Without evidence of benefit, an intervention should not be presumed to be beneficial or safe.

- Rogue Medic

What Allows EMS to Strip a Patient of Civil Rights

Happy Medic has a post about the guy in Florida who claims to have been kidnapped. Man Forced into Ambulance Ride, but Was He Kidnapped? I am more interested in the comments.

An unfortunately common statement is made supporting one of the mindless approaches to informed consent.

presence of any intoxicants renders a patient unable to make transport decisions, that is, they can’t make their own choices.

Joe Paczkowski makes some good points about the silliness of this approach.

I take this a bit farther. I do take this to absurd extremes, but this is an example of an absurd extreme in depriving patients of informed consent.

If we are going to throw out a patient’s civil rights any time that any intoxicant is present, where does that end?

We certainly do not want anyone in EMS using their judgment to determine if the patient is impaired. We just want a rule that can be satisfied by a check box.

A. Intoxicant present.

B. No intoxicant present.

It does not matter if the person is the designated driver and has not consumed any of the intoxicant. An intoxicant is present, therefore the guilt by proximity rule is in effect and we can do whatever we want to the poor sucker.

Then there is the problem of what is an intoxicant?

Cough medicines often contain alcohol.

Other medicines may contain alcohol as a preservative, but an alcohol is an alcohol, no matter how small.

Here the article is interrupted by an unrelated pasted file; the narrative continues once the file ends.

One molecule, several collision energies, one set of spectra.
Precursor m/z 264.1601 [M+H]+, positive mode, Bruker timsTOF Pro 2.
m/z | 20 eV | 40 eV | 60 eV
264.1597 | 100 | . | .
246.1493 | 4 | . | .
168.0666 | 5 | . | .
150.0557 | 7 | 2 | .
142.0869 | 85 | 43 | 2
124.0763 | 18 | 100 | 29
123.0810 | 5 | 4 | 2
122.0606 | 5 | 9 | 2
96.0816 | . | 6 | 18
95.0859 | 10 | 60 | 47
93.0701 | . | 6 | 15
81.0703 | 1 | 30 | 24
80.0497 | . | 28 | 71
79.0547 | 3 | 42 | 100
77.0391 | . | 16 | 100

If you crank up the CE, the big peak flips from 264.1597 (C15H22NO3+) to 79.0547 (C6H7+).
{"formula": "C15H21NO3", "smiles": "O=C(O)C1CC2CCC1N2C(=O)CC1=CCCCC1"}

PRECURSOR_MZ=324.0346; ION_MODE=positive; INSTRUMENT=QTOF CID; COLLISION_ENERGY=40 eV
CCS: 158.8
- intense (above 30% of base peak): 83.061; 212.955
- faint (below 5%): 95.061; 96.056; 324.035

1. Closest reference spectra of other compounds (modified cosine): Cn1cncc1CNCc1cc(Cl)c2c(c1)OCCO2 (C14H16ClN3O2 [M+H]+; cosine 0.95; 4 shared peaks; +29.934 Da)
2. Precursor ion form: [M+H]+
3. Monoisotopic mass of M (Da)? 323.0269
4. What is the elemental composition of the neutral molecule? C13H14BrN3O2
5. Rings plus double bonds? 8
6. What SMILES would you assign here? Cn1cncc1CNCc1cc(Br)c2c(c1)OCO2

Should we abduct everyone who has taken a medicine containing alcohol.

What about all of the other medicines that could be intoxicants?

The better question is What is not an intoxicant?

All things are poison and nothing is without poison, only the dose permits something not to be poisonous. – Paracelsus.

Is there any poison that cannot be described as an intoxicant?

If everything (all things) is a poison, then the presence of anything renders a patient unable to make transport decisions, that is, they can’t make their own choices.

In other words, nobody has any right to make any independent decision once EMS shows up.

Power hungry?

Maybe.

Delusional?

Probably.

Dangerous?

Definitely.

Better able to make decisions for patients than the patients?

Absolutely not.

All this to prevent EMS from making decisions based on an actual assessment of the patient.

This is very dangerous.

.

Comments

  1. Well said sir. How about the response we’ve all heard from some power hungry, Napoleonistic first responder who says “He’s drunk, he can’t make any decisions, you have to take him to the hospital”. My response is usually something along the lines of the fact that this is still America last time I checked and not Mother Russia and that really if he’s still awake, alert and appropriate the decision will lie between him and the kind police officer as to what he can and can’t do and I’m just here to take him to the ER if he chooses that is indeed what he’d like to do.

    But, that could just be me suffering from a Napoleon complex…..but I’m not short……hmmmm…or am I? Hmmmm…..

  2. Thanks for the link Rogue. I am lucky in my service to have the grey area built into my refusal forms “Patient does not appear to be under the influence of drugs or alcohol” which not only gives me a lot of wiggle room, but also serves to help get the fence sitters to go when I think it necessary.
    Too many systems threaten their medics and EMTs with lies about kidnapping, charts blown up in court and ripped apart by lawyers etc so convince them refusals are dangerous.

    The definition of “impaired” was discussed by myself and Motocop on a recent podcast and we learned, no surprise here, that we have two completely different definitions for two completely different reasons.

    Thanks again,
    Justin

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